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NV Supremes Rule Moot Petition to Deny Consipio Voting Rights

NV Supremes Rule Moot Petition to Deny Consipio Voting Rights

LAS VEGAS, NV—In the first ruling by the Supreme Court of Nevada on four separate but related actions before it that stem from the ongoing Consipio v Private lawsuit in the District Court, the full seven members of the high court today found moot a petition filed in December 2010 by Private Media Group and individual members of the company’s board of directors that sought to overturn a lower court order issued Oct. 21, 2010 that allowed Consipio Holding to vote 5.6 million shares during Private’s November 2010 annual shareholder's meeting.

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Today’s ruling was limited in scope due to the fact that the results of the November election were subsequently invalidated by Nevada judge Elizabeth Gonzalez, the presiding judge in Consipio, on June 20, 2011, not least because Consipio was able to vote only a portion of the total 5.9 million shares for reasons that go to the heart of this seemingly interminable case.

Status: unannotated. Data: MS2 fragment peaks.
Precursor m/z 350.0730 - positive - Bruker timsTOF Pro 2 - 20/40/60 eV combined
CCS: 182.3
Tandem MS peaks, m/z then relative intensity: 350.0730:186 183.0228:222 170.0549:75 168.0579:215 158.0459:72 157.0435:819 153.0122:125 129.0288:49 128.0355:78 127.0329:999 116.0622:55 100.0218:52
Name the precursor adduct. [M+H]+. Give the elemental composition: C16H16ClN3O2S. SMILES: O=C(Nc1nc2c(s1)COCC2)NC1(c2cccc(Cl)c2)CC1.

According to the ruling, Consipio’s lawyers argued that the matter is not moot “because the October 21st order has not been materially modified, the district court is treating it as a continuing order, and enforcement will be sought at any upcoming election.”

On the other hand, the ruling continued, “Consipio argues that because this writ petition seeks relief only from the district court's October 21st order relating to its voting rights at the November shareholder election, and the district court invalidated the election, this case is moot. In making this argument, Consipio concedes that the October 21st order is of no continuing force and effect. Consipio further argues that this case does not fall under the mootness exception for important issues that are capable of repetition.”

Because of Consipio’s concessions, the court concluded that the “election's invalidation rendered the writ petition moot, and since the issue is factually specific to that election, it is not capable of repetition,” and dismissed the petition. Had it issued a “denial” of the writ instead of "dismissing" it, the court would have rendered a decision on the substance of the writ.

Needless to say, Consipio still believes it retains the right to vote the entirety of the 5.9 million shares at any future shareholder meeting. However, barring any contrary ruling, it appears the plaintiffs will now have to seek a reconfirmation of Judge Gonzalez’ previous ruling granting them that right in order to do so.

Calls for comment were not returned immediately.

The Nevada Supreme Court Order is accessible here.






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